In 1931, a mysterious man of approximately 35-years-old arrived in Fort McPherson, Canada, claiming his name was Albert Johnson. He built a cabin in a remote location near the Rat River and began to make a living as a trapper. Later on in the year, other local trappers began to complain to the authorities that Johnson was sabotaging their traps. The authorities decided they would investigate this report and made their way to the secluded cabin; they weren’t expecting the relentless violence that would follow.
As the authorities arrived with a search warrant, Johnson shot through the wooden door and an almighty firefight ensued. Johnson kept the authorities at bay and remained inside his cabin for the next nine days, when an RCMP posse arrived to apprehend him on New Year’s Eve. A 15-hour standoff in below-freezing weather then took place. The RCMP used dynamite to blow the cabin up and upon entering to remove what they assumed would be his corpse, they were more than shocked to find Johnson still miraculously alive. He was standing among the wreckage, armed with two guns that he immediately began to fire, before escaping into the woods nearby the cabin.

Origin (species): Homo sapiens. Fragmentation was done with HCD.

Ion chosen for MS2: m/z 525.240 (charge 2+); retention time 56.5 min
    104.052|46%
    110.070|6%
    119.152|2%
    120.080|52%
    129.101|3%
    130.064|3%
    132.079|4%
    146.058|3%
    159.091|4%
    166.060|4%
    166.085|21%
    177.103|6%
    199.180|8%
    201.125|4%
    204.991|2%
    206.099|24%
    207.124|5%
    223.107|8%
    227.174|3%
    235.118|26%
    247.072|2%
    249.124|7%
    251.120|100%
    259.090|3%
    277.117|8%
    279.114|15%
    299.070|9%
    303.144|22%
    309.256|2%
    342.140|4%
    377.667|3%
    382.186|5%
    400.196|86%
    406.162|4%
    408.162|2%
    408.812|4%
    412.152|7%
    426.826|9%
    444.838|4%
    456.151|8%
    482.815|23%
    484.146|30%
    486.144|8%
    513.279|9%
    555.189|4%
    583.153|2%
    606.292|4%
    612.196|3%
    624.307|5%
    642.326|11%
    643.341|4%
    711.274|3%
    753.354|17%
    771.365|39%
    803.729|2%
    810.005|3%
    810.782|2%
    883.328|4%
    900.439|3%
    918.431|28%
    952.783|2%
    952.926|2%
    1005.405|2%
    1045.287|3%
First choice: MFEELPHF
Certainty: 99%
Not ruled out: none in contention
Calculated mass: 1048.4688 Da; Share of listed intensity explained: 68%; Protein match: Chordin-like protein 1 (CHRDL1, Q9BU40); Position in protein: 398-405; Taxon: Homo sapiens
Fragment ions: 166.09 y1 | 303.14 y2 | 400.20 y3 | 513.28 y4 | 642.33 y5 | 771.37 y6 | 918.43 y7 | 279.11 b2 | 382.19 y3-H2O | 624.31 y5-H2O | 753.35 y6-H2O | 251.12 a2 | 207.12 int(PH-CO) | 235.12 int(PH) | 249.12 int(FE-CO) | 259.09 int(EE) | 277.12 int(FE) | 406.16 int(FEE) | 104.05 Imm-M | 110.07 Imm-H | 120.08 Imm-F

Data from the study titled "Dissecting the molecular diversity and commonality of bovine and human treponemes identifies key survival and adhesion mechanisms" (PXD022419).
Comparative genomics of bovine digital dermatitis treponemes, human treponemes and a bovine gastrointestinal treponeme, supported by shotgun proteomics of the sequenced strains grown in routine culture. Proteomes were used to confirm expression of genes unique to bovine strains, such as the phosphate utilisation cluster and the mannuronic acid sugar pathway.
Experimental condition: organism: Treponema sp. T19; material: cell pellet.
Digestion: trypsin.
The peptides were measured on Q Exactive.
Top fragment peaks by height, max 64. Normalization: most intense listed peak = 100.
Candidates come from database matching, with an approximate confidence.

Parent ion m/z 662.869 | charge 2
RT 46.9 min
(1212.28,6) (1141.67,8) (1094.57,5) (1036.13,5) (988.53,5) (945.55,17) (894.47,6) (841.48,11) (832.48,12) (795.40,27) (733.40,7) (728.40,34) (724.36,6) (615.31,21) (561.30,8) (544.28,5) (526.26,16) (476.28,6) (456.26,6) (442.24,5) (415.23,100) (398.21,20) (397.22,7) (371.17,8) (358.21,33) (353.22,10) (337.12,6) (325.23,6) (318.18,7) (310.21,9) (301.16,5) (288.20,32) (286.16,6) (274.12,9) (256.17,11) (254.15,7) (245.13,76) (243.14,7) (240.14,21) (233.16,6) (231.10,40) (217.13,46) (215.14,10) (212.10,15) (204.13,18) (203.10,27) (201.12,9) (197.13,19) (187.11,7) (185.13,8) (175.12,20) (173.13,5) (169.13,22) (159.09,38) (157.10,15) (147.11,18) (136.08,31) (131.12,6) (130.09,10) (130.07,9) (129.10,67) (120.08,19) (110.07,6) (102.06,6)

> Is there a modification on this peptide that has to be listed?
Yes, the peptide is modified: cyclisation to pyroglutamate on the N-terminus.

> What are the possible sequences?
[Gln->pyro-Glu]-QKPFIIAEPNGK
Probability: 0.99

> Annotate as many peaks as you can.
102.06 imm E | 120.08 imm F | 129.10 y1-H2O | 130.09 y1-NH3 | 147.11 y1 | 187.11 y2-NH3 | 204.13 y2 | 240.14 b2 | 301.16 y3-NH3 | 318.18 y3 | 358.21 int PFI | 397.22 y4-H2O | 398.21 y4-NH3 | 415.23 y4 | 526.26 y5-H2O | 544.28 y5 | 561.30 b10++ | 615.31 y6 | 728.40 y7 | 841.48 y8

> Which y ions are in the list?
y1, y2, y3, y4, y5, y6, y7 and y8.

On 30 January, 1932, authorities managed to catch up with Johnson, who shot and killed Constable Edgar Millen, before escaping once again. He crossed the Richardson Mountains in the middle of a blizzard and entered Yukon Territory. The news of this extreme manhunt had made it’s way into the media who dubbed him “The Mad Trapper of Rat River.” People were mystified as to how this man could have survived for so long in near 50 below zero weather and two extreme blizzards. It was evident that he wasn’t just your average trapper, that’s for sure.
On 17 February, the RCMP finally tracked Johnson down at the frozen Eagle River, where he was eventually killed with 9 bullets to the body in a firefight. Bizarrely, following his death it was revealed that Albert Johnson was not his real name. Despite numerous attempts to discover his true identity, he still remains unidentified.